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Archive for November, 2014

 

Time for Pharmacies to Stop Selling Tobacco

Wednesday, November 19th, 2014 by Dr. Dennis Sullivan

 

(By Douglas Anderson, PharmD, DPh)

A recent study has revealed that 6% of patients receiving medications for chronic lung disorders also bought cigarettes at the same time. Cigarette smoking is well known as a cause of these diseases, and also increases the risk of heart disease, lung cancer, and head and neck cancer. Such conditions are among the leading causes of death in the United States.

It is contradictory for pharmacies to sell cigarettes as well as medications to combat chronic lung ailments. This not only impacts the health of the patient, but it is also contrary to the duties of the pharmacist, whose oath states that the “…welfare of humanity and relief of human suffering [are] my primary concerns.” In February 2014, CVS, the nation’s second largest pharmacy chain, announced that it would stop selling all cigarettes and other tobacco products. This may cost CVS some profits. True, customers can simply buy their cigarettes somewhere else, and this is unlikely to decrease tobacco use overall (grocery stores with pharmacies will probably continue to sell tobacco). But the pharmacy profession is moving away from a customer focus to a patient focus. To this end, CVS put the health of their patients and the sanctity of the pharmacist’s oath above profits, and this is commendable.

It is time for all pharmacies to do the ethical thing, and to stop selling tobacco products that destroy the health that pharmacists are called to protect.

JAMA Internal Medicine article

 

The Ethics of Ebola (31)

Tuesday, November 18th, 2014 by Dr. Dennis Sullivan

My colleague, epidemiologist and public health expert Dr. Ginger Cameron, joins me to discuss the ethics of the current Ebola crisis.

We ask some important questions:

  • What’s going on in West Africa? Why is the outbreak so severe?
  • Was it ethical to treat western missionaries with experimental drugs?
  • What about enforced quarantine? Does that violate individual rights?
  • How does medical triage work?
  • What are the latest ethical challenges?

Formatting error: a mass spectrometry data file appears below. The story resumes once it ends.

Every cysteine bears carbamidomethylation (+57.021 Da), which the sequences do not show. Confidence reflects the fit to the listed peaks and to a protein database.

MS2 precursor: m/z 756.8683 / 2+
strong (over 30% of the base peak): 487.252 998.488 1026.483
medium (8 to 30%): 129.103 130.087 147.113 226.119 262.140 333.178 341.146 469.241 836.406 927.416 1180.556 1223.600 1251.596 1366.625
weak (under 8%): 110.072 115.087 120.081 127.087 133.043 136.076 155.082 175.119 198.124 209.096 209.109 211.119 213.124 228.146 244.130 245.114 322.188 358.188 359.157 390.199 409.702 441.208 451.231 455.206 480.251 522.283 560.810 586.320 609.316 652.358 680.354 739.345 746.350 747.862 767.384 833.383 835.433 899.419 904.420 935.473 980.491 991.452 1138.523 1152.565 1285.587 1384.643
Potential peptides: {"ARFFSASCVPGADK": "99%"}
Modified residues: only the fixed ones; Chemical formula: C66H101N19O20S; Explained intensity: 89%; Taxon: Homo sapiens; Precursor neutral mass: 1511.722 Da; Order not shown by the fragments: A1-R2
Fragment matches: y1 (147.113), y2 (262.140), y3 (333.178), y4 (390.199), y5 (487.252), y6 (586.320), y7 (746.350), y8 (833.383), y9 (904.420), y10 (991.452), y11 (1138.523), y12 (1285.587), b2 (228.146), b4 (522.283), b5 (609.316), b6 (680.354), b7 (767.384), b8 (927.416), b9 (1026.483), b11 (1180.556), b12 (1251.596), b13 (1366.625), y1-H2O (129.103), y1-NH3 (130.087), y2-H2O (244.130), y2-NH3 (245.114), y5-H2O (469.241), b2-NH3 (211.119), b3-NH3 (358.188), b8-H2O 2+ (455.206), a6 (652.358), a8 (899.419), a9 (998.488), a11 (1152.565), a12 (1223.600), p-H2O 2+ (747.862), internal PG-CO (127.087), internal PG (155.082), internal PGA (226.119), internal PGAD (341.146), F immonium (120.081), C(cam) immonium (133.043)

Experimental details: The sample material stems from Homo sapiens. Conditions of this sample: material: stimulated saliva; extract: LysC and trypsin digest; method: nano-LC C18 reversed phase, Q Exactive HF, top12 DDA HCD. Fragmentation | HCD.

_________________________________________

To listen, just click on the player below (click on the Audio MP3 button if the player doesn’t appear).

Could GMOs Help Solve Global Health Issues?

Thursday, November 6th, 2014 by Dr. Dennis Sullivan

(By Dr. Heather Kuruvilla)

Genetically modified organisms, or GMOs, are often portrayed as unnatural, potentially harmful, and just plain scary. Like any technology, genetically modified organisms have some potential risks, both to people and to the environment. We don’t know if the newly engineered proteins may be allergenic or otherwise harmful to humans. And there’s always a risk that engineered traits could “migrate” from the engineered species into native species, causing unforeseen environmental consequences.

The potential benefits of GMOs, however, are too often under-reported. What if we could solve pressing global health issues, like malnutrition, or vaccine distribution, using GMOs? The Golden Rice project addresses vitamin A deficiency by engineering rice to produce beta-carotene. In parts of the world where rice is part of the diet and vitamin A deficiency is endemic, golden rice could be a substitute for white rice.

In areas of the world without much infrastructure, vaccine distribution is a formidable challenge. But if folks could grow their own banana vaccines, they might be protected from Hepatitis B. This would also reduce potential complications such as liver cancer. Work on banana vaccines has is tricky, since bananas are not all the same size, and it would be difficult to know when a patient has the right “dose” of a banana.

Even if we can’t use fruit to make oral vaccines, perhaps GMOs can still help us fight disease. For example, the experimental Ebola vaccine ZMapp is grown in genetically modified tobacco plants. A genetically modified flu vaccine, using insect cells to produce viral proteins, has recently been approved by the FDA.

Maybe GMOs aren’t so scary after all.

Sources:

www.goldenrice.org/

www.mdpi.com/1422-0067/14/1/1978/htm

www.webmd.com/news/20140804/ebola-virus-vaccine

http://www.collective-evolution.com/2013/07/12/fda-approves-first-gmo-flu-vaccine-expected-on-market-in-2014